Wouldn’t it be cool to see updates from other users in real time (or near to real time)? No browser refresh, nothing to do: they would just appear all by themselves.
A few months ago, I published an initial post about the Documents Add-on; you can read it here Developing a Simple Document Management eXo Add-on.
Since then, I have added a lot of new features:
- Support for Microsoft Office and Open Office documents (requested by the community)
- Folder support (requested by the community)
- Internationalization: English and French translations
- Bookmark compliant
- Design updated for Retina displays
- Auto refresh
- Local storage
In the video bellow, I will focus on the last two but you will be able to get a preview of some of the others as well.
Basically, what we call local storage is the capacity for your browser to store data locally. You’ve heard about cookies? Local storage in HTML5 is like “cookies on steroids” It allows us to store a large amount of data. Just to take one example, GMail uses it to store all your emails locally so you don’t have to download them from the server each time you want to view an email. Local storage is the first step to offline mode, where you don’t need an internet connection since everything is stored locally and synced back to the server when you get an internet connection.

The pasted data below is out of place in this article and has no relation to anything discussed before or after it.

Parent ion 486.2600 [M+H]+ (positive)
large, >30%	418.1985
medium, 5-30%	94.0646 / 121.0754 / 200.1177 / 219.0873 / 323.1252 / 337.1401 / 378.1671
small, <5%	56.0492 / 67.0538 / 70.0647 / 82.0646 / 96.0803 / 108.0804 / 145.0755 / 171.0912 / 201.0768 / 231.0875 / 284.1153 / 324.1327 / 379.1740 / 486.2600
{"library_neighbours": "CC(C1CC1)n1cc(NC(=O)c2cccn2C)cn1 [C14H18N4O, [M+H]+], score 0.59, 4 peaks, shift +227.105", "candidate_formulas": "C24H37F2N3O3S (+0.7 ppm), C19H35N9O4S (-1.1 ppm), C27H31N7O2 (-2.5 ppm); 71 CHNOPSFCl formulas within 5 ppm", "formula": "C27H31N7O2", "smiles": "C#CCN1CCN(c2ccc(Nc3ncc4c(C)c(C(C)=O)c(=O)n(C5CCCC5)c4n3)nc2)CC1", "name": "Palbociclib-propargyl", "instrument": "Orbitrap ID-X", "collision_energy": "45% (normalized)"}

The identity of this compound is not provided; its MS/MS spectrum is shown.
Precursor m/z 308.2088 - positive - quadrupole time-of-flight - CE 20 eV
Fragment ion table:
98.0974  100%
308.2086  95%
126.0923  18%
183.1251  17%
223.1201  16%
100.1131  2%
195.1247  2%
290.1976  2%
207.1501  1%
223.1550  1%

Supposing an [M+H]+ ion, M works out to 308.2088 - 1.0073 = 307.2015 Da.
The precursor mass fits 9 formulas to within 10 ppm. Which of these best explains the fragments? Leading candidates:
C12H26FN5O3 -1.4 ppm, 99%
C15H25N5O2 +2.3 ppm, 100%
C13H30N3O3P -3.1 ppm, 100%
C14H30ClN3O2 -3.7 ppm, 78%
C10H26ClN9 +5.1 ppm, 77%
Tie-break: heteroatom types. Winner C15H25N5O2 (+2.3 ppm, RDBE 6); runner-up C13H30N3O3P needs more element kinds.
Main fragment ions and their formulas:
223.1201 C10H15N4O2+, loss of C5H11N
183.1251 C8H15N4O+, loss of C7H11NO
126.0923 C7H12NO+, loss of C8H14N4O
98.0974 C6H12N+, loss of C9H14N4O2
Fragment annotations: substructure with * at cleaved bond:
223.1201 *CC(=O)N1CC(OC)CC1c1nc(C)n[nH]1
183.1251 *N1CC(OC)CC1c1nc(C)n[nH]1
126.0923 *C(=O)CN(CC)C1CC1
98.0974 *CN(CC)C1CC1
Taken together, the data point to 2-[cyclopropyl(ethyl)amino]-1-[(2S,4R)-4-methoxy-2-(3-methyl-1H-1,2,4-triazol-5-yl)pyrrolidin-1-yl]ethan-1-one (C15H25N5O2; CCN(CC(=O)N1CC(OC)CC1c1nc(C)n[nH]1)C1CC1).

Auto Refresh and Local Storage
So, wouldn’t it be cool to see updates from other users in real time (or near to real time)? No browser refresh, nothing to do: the updates would just appear all by themselves.
Thanks to the new local storage feature, this is now possible – but how?
Without local storage, I would have to call the server every few seconds, download the contents from my current folder and refresh it, right?
Well, I could do that but it would certainly slow the server down… unless I do a very simple check.
So, what I do is store all my folders in the browser’s local database when I access them and update them only when something changes. If a folder doesn’t change, I can continue to use my files, but I won’t make even one single call to the server (except for timestamp checks). Technically speaking, a timestamp check is one property read of the Content Repository (you can’t do anything simpler
So, what does it look like in a real-life scenario – watch the video to find out!
In the next few days, I will publish one more post about the technology I use to manage all of this.
Thanks for watching and stay tuned – more improvements are on the way, Benjamin.